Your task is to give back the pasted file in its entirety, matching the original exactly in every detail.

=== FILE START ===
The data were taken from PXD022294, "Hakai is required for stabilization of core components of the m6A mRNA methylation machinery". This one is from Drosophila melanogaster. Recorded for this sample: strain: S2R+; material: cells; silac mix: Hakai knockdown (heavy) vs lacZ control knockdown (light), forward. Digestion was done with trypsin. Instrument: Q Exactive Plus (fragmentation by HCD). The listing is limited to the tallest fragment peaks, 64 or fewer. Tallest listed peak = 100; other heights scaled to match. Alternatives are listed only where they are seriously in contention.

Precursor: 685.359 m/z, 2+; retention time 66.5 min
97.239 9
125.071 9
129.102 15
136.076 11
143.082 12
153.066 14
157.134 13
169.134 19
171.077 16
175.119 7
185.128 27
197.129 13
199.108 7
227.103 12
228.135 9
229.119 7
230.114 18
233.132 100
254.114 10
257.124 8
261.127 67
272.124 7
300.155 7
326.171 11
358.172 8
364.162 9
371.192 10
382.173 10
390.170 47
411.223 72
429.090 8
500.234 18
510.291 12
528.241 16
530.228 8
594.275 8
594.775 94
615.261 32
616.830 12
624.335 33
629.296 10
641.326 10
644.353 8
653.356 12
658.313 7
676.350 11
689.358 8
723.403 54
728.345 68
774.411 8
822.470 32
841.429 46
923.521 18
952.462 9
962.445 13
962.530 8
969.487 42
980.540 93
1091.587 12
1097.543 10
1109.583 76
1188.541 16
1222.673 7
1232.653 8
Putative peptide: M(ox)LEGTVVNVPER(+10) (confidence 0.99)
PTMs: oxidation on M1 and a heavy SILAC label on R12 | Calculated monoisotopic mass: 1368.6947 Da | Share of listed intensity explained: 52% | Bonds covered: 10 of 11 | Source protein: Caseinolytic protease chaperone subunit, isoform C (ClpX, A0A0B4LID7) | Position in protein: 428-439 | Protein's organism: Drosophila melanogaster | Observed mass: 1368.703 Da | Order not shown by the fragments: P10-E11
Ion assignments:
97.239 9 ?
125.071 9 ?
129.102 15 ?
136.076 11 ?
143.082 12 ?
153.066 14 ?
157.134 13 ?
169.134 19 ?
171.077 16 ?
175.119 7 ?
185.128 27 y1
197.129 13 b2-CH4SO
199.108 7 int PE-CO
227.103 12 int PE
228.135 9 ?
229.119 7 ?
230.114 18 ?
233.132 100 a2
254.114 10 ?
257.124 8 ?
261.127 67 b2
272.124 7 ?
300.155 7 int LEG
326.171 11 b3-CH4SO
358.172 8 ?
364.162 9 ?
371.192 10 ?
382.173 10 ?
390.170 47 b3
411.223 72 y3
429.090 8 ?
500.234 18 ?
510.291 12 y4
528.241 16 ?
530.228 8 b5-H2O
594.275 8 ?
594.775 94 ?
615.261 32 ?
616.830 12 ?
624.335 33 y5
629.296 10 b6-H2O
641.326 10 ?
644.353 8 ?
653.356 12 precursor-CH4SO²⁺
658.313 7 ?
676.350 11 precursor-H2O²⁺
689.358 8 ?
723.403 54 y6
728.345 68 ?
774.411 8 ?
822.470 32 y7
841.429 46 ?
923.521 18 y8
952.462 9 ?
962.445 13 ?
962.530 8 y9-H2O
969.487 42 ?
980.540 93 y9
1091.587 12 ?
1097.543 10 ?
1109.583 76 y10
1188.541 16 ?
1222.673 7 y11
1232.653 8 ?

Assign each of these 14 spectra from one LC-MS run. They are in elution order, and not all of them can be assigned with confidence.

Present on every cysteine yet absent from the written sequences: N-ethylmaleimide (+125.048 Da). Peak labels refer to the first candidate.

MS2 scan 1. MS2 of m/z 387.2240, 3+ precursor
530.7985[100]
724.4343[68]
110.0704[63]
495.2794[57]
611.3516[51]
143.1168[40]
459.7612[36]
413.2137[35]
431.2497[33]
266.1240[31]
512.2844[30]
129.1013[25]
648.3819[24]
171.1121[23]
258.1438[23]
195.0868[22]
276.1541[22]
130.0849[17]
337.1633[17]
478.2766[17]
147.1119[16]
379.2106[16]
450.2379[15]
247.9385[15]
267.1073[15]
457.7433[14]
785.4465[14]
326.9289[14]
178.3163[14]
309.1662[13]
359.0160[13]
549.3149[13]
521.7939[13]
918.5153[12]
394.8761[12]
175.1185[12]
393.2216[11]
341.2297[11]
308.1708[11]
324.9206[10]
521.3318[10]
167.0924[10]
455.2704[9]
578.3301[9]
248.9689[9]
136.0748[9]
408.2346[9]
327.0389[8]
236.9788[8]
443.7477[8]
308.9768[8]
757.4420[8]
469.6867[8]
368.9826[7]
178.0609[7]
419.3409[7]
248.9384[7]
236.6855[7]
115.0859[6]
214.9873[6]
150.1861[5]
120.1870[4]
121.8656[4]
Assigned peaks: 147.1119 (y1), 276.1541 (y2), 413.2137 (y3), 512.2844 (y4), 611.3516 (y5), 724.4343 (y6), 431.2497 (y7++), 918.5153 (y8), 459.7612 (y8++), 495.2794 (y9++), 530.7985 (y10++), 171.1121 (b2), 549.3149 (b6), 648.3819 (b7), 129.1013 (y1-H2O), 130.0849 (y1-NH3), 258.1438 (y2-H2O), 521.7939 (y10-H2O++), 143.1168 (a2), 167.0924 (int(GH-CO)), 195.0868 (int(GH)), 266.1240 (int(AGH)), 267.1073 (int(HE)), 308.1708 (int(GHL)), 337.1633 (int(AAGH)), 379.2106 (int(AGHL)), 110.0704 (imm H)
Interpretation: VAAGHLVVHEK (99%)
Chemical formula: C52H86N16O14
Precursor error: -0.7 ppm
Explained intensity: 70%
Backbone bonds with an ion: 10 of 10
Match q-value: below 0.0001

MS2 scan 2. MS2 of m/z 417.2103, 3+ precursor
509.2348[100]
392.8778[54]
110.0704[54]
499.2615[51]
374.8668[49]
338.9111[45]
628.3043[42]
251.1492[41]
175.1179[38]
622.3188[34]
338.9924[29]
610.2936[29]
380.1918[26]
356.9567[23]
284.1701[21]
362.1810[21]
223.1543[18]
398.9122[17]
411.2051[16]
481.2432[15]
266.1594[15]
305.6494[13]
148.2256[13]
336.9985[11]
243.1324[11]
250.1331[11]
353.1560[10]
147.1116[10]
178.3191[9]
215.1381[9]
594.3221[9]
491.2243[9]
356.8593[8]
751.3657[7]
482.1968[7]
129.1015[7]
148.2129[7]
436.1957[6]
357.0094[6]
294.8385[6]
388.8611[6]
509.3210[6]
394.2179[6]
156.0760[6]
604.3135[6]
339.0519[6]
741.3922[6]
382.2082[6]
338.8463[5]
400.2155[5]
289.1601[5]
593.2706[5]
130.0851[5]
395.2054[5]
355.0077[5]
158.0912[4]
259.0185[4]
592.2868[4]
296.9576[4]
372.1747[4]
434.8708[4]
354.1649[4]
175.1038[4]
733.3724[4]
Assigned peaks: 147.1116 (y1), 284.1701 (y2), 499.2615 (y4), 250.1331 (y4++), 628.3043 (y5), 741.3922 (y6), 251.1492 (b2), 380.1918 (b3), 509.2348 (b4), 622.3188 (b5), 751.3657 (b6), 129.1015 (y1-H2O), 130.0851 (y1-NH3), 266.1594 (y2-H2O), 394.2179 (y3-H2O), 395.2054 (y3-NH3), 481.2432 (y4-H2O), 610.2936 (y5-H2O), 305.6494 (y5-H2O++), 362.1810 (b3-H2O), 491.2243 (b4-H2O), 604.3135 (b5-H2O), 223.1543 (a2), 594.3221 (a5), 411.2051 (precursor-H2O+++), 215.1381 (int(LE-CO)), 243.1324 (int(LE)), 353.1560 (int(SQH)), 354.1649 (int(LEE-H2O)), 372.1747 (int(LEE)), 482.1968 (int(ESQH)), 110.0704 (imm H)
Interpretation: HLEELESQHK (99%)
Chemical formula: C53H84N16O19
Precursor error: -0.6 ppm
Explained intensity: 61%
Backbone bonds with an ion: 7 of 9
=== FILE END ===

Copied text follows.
The data were taken from PXD022294, "Hakai is required for stabilization of core components of the m6A mRNA methylation machinery". This one is from Drosophila melanogaster. Recorded for this sample: strain: S2R+; material: cells; silac mix: Hakai knockdown (heavy) vs lacZ control knockdown (light), forward. Digestion was done with trypsin. Instrument: Q Exactive Plus (fragmentation by HCD). The listing is limited to the tallest fragment peaks, 64 or fewer. Tallest listed peak = 100; other heights scaled to match. Alternatives are listed only where they are seriously in contention.

Precursor: 685.359 m/z, 2+; retention time 66.5 min
97.239 9
125.071 9
129.102 15
136.076 11
143.082 12
153.066 14
157.134 13
169.134 19
171.077 16
175.119 7
185.128 27
197.129 13
199.108 7
227.103 12
228.135 9
229.119 7
230.114 18
233.132 100
254.114 10
257.124 8
261.127 67
272.124 7
300.155 7
326.171 11
358.172 8
364.162 9
371.192 10
382.173 10
390.170 47
411.223 72
429.090 8
500.234 18
510.291 12
528.241 16
530.228 8
594.275 8
594.775 94
615.261 32
616.830 12
624.335 33
629.296 10
641.326 10
644.353 8
653.356 12
658.313 7
676.350 11
689.358 8
723.403 54
728.345 68
774.411 8
822.470 32
841.429 46
923.521 18
952.462 9
962.445 13
962.530 8
969.487 42
980.540 93
1091.587 12
1097.543 10
1109.583 76
1188.541 16
1222.673 7
1232.653 8
Putative peptide: M(ox)LEGTVVNVPER(+10) (confidence 0.99)
PTMs: oxidation on M1 and a heavy SILAC label on R12 | Calculated monoisotopic mass: 1368.6947 Da | Share of listed intensity explained: 52% | Bonds covered: 10 of 11 | Source protein: Caseinolytic protease chaperone subunit, isoform C (ClpX, A0A0B4LID7) | Position in protein: 428-439 | Protein's organism: Drosophila melanogaster | Observed mass: 1368.703 Da | Order not shown by the fragments: P10-E11
Ion assignments:
97.239 9 ?
125.071 9 ?
129.102 15 ?
136.076 11 ?
143.082 12 ?
153.066 14 ?
157.134 13 ?
169.134 19 ?
171.077 16 ?
175.119 7 ?
185.128 27 y1
197.129 13 b2-CH4SO
199.108 7 int PE-CO
227.103 12 int PE
228.135 9 ?
229.119 7 ?
230.114 18 ?
233.132 100 a2
254.114 10 ?
257.124 8 ?
261.127 67 b2
272.124 7 ?
300.155 7 int LEG
326.171 11 b3-CH4SO
358.172 8 ?
364.162 9 ?
371.192 10 ?
382.173 10 ?
390.170 47 b3
411.223 72 y3
429.090 8 ?
500.234 18 ?
510.291 12 y4
528.241 16 ?
530.228 8 b5-H2O
594.275 8 ?
594.775 94 ?
615.261 32 ?
616.830 12 ?
624.335 33 y5
629.296 10 b6-H2O
641.326 10 ?
644.353 8 ?
653.356 12 precursor-CH4SO²⁺
658.313 7 ?
676.350 11 precursor-H2O²⁺
689.358 8 ?
723.403 54 y6
728.345 68 ?
774.411 8 ?
822.470 32 y7
841.429 46 ?
923.521 18 y8
952.462 9 ?
962.445 13 ?
962.530 8 y9-H2O
969.487 42 ?
980.540 93 y9
1091.587 12 ?
1097.543 10 ?
1109.583 76 y10
1188.541 16 ?
1222.673 7 y11
1232.653 8 ?

Assign each of these 14 spectra from one LC-MS run. They are in elution order, and not all of them can be assigned with confidence.

Present on every cysteine yet absent from the written sequences: N-ethylmaleimide (+125.048 Da). Peak labels refer to the first candidate.

MS2 scan 1. MS2 of m/z 387.2240, 3+ precursor
530.7985[100]
724.4343[68]
110.0704[63]
495.2794[57]
611.3516[51]
143.1168[40]
459.7612[36]
413.2137[35]
431.2497[33]
266.1240[31]
512.2844[30]
129.1013[25]
648.3819[24]
171.1121[23]
258.1438[23]
195.0868[22]
276.1541[22]
130.0849[17]
337.1633[17]
478.2766[17]
147.1119[16]
379.2106[16]
450.2379[15]
247.9385[15]
267.1073[15]
457.7433[14]
785.4465[14]
326.9289[14]
178.3163[14]
309.1662[13]
359.0160[13]
549.3149[13]
521.7939[13]
918.5153[12]
394.8761[12]
175.1185[12]
393.2216[11]
341.2297[11]
308.1708[11]
324.9206[10]
521.3318[10]
167.0924[10]
455.2704[9]
578.3301[9]
248.9689[9]
136.0748[9]
408.2346[9]
327.0389[8]
236.9788[8]
443.7477[8]
308.9768[8]
757.4420[8]
469.6867[8]
368.9826[7]
178.0609[7]
419.3409[7]
248.9384[7]
236.6855[7]
115.0859[6]
214.9873[6]
150.1861[5]
120.1870[4]
121.8656[4]
Assigned peaks: 147.1119 (y1), 276.1541 (y2), 413.2137 (y3), 512.2844 (y4), 611.3516 (y5), 724.4343 (y6), 431.2497 (y7++), 918.5153 (y8), 459.7612 (y8++), 495.2794 (y9++), 530.7985 (y10++), 171.1121 (b2), 549.3149 (b6), 648.3819 (b7), 129.1013 (y1-H2O), 130.0849 (y1-NH3), 258.1438 (y2-H2O), 521.7939 (y10-H2O++), 143.1168 (a2), 167.0924 (int(GH-CO)), 195.0868 (int(GH)), 266.1240 (int(AGH)), 267.1073 (int(HE)), 308.1708 (int(GHL)), 337.1633 (int(AAGH)), 379.2106 (int(AGHL)), 110.0704 (imm H)
Interpretation: VAAGHLVVHEK (99%)
Chemical formula: C52H86N16O14
Precursor error: -0.7 ppm
Explained intensity: 70%
Backbone bonds with an ion: 10 of 10
Match q-value: below 0.0001

MS2 scan 2. MS2 of m/z 417.2103, 3+ precursor
509.2348[100]
392.8778[54]
110.0704[54]
499.2615[51]
374.8668[49]
338.9111[45]
628.3043[42]
251.1492[41]
175.1179[38]
622.3188[34]
338.9924[29]
610.2936[29]
380.1918[26]
356.9567[23]
284.1701[21]
362.1810[21]
223.1543[18]
398.9122[17]
411.2051[16]
481.2432[15]
266.1594[15]
305.6494[13]
148.2256[13]
336.9985[11]
243.1324[11]
250.1331[11]
353.1560[10]
147.1116[10]
178.3191[9]
215.1381[9]
594.3221[9]
491.2243[9]
356.8593[8]
751.3657[7]
482.1968[7]
129.1015[7]
148.2129[7]
436.1957[6]
357.0094[6]
294.8385[6]
388.8611[6]
509.3210[6]
394.2179[6]
156.0760[6]
604.3135[6]
339.0519[6]
741.3922[6]
382.2082[6]
338.8463[5]
400.2155[5]
289.1601[5]
593.2706[5]
130.0851[5]
395.2054[5]
355.0077[5]
158.0912[4]
259.0185[4]
592.2868[4]
296.9576[4]
372.1747[4]
434.8708[4]
354.1649[4]
175.1038[4]
733.3724[4]
Assigned peaks: 147.1116 (y1), 284.1701 (y2), 499.2615 (y4), 250.1331 (y4++), 628.3043 (y5), 741.3922 (y6), 251.1492 (b2), 380.1918 (b3), 509.2348 (b4), 622.3188 (b5), 751.3657 (b6), 129.1015 (y1-H2O), 130.0851 (y1-NH3), 266.1594 (y2-H2O), 394.2179 (y3-H2O), 395.2054 (y3-NH3), 481.2432 (y4-H2O), 610.2936 (y5-H2O), 305.6494 (y5-H2O++), 362.1810 (b3-H2O), 491.2243 (b4-H2O), 604.3135 (b5-H2O), 223.1543 (a2), 594.3221 (a5), 411.2051 (precursor-H2O+++), 215.1381 (int(LE-CO)), 243.1324 (int(LE)), 353.1560 (int(SQH)), 354.1649 (int(LEE-H2O)), 372.1747 (int(LEE)), 482.1968 (int(ESQH)), 110.0704 (imm H)
Interpretation: HLEELESQHK (99%)
Chemical formula: C53H84N16O19
Precursor error: -0.6 ppm
Explained intensity: 61%
Backbone bonds with an ion: 7 of 9